Data Point of the Week is AR Insider’s dive into the latest spatial computing figures. It includes data points, along with narrative insights and takeaways. For an indexed collection of data and reports, subscribe to ARtillery Pro.

Snap continues to lead the way in consumer AR as it double’s down on its camera-forward mission. Its latest move is to beef up developer tools with the launch of Lens Studio 2.1. It includes 14 new landmarkers and templates for human-centric lenses like hair color (full list here).

As part that launch, Snap revealed that 500,000 lenses have been created to date, and that the number of lens developers grew 20 percent during Q3. This joins recently-announced figures such as 15 billion cumulative lens views and 142 million daily active lens users.*

Though half a million lenses is the headline, the potentially more significant figure is the 20 percent rise in Snapchat developers. These developers are the lifeblood of Snap’s lens growth, as they create the content that fuels the network-effect of lens sharing throughout the social graph.

Importantly, what attracts those developers is a combination of capabilities in Lens Studio (hence the v.2.1 additions) and reach. The former provides tools to unlock their creativity, while the latter gives that creativity a place to go. It’s all about better ROI through distribution scale.

Beyond independent developers looking to reach larger audiences, brand advertisers want to do the same. And that creates demand for those developers to do contract work in creating branded lenses. As we examined recently, lens developers can make up to $40k per month.

All of the above continues to be propelled by validation for the potential reach of Snapchat lenses. And those numbers keep rolling in, such as the NFL’s recent disclosure that its Superbowl LII lens had more than 300 million impressions. That’s roughly equal to the population of the U.S.

This is important to embolden the ROI formula for AR advertising. The storyline was previously that lenses are effective at driving user engagement (product try-ons, conversions, etc.), but the reach is low. Now it’s evident that reach can indeed be achieved in lens-based AR advertising.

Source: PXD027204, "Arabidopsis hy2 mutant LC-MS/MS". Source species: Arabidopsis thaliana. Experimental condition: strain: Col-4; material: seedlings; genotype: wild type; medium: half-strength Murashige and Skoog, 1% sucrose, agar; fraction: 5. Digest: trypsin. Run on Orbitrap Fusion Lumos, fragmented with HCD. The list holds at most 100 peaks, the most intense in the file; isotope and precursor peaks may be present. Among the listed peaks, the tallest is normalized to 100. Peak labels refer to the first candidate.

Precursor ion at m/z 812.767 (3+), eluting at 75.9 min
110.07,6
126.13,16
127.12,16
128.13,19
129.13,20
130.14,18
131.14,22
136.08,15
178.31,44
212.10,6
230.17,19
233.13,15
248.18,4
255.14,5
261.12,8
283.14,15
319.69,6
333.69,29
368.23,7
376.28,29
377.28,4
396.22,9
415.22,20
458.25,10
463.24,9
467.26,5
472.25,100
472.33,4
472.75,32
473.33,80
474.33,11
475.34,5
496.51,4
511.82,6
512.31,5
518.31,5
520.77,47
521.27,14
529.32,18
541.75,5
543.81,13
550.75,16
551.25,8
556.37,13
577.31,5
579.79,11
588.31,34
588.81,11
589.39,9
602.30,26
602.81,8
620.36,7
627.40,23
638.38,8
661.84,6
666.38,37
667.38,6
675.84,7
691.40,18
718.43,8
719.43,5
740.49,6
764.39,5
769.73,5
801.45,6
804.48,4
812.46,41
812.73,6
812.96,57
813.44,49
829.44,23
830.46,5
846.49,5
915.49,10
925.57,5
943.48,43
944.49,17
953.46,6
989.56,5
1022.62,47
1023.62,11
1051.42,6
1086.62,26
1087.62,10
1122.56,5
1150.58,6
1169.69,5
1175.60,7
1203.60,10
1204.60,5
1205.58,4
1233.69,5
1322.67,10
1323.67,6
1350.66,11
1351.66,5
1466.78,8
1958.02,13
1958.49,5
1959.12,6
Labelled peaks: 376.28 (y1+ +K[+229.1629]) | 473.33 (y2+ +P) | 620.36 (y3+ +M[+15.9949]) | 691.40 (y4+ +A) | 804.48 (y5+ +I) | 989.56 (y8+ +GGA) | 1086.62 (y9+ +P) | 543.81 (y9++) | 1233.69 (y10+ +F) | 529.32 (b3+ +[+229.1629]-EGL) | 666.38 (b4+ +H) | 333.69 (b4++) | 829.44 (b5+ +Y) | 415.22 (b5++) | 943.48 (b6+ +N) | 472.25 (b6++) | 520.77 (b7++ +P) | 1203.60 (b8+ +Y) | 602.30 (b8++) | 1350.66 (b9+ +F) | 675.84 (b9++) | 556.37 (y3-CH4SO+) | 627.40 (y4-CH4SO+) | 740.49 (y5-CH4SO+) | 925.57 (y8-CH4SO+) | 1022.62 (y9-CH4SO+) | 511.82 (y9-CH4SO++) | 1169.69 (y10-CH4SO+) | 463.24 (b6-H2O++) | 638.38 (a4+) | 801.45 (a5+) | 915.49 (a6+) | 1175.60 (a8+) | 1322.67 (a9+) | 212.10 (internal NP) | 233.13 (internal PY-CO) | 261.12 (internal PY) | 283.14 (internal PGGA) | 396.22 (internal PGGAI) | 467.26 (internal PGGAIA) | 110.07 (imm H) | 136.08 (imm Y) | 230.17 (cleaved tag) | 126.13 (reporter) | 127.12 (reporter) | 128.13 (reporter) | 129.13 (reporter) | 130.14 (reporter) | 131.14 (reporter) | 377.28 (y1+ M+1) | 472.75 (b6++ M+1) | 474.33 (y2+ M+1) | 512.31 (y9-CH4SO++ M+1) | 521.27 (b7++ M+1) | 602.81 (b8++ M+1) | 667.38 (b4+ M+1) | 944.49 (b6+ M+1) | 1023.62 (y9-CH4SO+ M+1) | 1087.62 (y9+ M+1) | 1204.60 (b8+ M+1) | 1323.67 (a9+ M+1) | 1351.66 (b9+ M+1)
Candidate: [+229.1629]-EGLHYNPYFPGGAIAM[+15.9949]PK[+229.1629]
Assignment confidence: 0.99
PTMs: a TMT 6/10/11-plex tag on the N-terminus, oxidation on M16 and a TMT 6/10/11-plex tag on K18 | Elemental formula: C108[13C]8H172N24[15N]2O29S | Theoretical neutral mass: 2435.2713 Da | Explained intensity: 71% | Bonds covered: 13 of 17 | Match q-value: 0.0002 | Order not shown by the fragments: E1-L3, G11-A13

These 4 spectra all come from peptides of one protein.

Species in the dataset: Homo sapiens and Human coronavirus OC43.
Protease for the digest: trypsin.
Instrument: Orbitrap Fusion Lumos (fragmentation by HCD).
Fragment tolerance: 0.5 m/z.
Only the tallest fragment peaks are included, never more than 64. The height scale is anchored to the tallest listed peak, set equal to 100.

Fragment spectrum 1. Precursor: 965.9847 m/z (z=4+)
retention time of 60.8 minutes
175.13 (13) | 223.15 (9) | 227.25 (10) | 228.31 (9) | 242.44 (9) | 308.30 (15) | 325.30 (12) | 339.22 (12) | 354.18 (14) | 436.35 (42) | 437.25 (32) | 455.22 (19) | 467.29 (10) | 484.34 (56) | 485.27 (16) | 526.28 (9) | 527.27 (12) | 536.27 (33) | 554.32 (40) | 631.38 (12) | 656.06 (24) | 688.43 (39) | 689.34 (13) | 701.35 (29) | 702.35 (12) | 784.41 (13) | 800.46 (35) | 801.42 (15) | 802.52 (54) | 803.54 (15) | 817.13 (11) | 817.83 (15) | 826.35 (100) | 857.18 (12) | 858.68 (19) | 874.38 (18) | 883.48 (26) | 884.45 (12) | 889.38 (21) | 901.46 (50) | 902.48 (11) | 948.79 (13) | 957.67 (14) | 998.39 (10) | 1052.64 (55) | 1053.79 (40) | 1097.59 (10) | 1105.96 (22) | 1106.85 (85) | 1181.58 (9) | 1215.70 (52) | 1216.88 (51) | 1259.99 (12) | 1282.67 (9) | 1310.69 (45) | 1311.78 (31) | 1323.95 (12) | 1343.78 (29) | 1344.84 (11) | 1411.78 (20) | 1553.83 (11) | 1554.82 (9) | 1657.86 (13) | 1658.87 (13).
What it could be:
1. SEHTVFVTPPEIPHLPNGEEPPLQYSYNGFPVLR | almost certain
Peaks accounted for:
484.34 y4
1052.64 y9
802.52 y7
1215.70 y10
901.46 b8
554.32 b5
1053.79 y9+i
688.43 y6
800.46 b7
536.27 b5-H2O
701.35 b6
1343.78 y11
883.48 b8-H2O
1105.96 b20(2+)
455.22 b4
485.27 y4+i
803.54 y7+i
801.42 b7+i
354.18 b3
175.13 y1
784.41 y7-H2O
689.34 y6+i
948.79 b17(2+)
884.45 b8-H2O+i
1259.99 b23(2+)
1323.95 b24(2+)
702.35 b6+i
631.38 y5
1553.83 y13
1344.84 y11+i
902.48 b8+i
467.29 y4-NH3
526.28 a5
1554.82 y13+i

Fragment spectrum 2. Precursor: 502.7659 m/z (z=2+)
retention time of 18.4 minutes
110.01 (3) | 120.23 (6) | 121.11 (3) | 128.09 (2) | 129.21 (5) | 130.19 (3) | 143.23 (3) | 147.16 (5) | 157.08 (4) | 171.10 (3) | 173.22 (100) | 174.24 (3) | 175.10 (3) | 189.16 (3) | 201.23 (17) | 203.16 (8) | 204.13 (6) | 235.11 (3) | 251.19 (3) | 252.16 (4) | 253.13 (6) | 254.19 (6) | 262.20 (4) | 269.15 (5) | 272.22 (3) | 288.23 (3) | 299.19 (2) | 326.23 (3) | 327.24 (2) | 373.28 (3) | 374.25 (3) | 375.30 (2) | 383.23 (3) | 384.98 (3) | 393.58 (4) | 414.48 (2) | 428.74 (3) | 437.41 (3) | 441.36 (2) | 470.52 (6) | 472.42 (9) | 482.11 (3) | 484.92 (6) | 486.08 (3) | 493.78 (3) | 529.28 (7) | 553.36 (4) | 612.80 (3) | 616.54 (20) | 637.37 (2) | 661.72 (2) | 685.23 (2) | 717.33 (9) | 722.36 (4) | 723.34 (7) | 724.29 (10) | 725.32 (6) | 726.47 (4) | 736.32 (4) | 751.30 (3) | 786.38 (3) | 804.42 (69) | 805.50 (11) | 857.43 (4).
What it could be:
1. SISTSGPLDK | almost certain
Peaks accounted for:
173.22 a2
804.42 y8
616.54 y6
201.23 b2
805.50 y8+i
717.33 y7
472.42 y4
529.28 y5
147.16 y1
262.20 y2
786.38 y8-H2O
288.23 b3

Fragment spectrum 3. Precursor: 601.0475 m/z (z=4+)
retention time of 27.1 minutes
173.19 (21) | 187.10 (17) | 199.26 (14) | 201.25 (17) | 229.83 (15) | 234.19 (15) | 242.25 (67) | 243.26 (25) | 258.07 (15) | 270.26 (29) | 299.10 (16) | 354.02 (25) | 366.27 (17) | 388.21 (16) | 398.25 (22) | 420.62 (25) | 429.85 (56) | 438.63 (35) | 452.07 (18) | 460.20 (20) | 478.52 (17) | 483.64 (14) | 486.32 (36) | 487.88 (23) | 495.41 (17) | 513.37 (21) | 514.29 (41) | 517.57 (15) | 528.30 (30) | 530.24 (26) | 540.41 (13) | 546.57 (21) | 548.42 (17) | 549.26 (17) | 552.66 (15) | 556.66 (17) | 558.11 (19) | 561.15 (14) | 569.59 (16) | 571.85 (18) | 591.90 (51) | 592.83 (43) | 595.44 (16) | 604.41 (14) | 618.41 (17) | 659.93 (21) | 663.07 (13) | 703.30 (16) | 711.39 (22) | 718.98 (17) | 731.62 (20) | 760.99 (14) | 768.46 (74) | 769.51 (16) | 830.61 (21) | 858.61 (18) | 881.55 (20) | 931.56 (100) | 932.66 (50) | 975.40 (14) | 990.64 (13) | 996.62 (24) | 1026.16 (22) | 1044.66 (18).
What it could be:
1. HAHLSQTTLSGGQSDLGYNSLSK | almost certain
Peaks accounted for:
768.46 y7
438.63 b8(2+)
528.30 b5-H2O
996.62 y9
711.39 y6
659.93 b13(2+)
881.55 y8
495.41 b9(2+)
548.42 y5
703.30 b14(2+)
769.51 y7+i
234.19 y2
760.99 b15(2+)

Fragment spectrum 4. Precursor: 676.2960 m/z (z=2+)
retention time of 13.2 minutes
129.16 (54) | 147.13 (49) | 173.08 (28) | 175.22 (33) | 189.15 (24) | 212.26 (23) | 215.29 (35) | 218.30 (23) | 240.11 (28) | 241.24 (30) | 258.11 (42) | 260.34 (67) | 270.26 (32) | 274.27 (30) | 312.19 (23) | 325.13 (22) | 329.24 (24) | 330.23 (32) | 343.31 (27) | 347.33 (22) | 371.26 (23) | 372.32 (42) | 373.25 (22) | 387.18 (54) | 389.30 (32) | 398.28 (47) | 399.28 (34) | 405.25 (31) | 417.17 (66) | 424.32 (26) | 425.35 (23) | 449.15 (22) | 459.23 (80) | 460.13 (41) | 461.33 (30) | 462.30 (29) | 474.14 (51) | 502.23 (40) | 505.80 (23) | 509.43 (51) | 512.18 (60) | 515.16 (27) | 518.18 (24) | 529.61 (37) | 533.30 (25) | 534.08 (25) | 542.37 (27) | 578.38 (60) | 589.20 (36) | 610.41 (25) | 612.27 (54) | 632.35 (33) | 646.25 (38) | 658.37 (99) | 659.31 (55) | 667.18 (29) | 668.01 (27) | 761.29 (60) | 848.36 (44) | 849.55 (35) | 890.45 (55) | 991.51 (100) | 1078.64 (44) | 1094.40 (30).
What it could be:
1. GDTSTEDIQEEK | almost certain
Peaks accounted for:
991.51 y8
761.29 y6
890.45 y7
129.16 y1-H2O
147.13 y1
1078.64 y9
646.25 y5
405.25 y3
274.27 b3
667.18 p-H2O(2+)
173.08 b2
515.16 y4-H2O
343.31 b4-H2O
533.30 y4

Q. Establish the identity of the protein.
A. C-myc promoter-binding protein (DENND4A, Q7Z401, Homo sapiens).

Figures reflect market factors at the time of creation. Always see chart date for context, and refer to newer data if applicable.

Of course, all Snapchat lenses don’t have the massive reach that the NFL can accomplish by driving Lens engagement from existing channels. But it’s a glimpse into what’s possible, and it indicates the audience sizes that can be reached — a key consideration for brand advertisers.

Panning back to an aggregate market level also provides some validation. Advertising is currently the largest AR revenue source according to our research arm ARtillery Intelligence. It pegs AR advertising at $453 million last year (mostly branded lenses), on pace for $8.8 billion by 2023.

Of course, AR ad formats and best practices are in early stages of their evolutionary path and will be a moving target. We’ll keep a close eye on it and report back what we see. There will be lots of opportunity gaps that break open as the sector twists around and takes shape.

* This figure is based on our math of the announced figure during Snap’s Q2 earnings call. The exact figure announced was that 70 percent of Snap’s 203 million daily active users engage lenses daily. 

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Disclosure: AR Insider has no financial stake in the companies mentioned in this post, nor received payment for its production. Disclosure and ethics policy can be seen here.

Header Image Credit: Snap, Inc.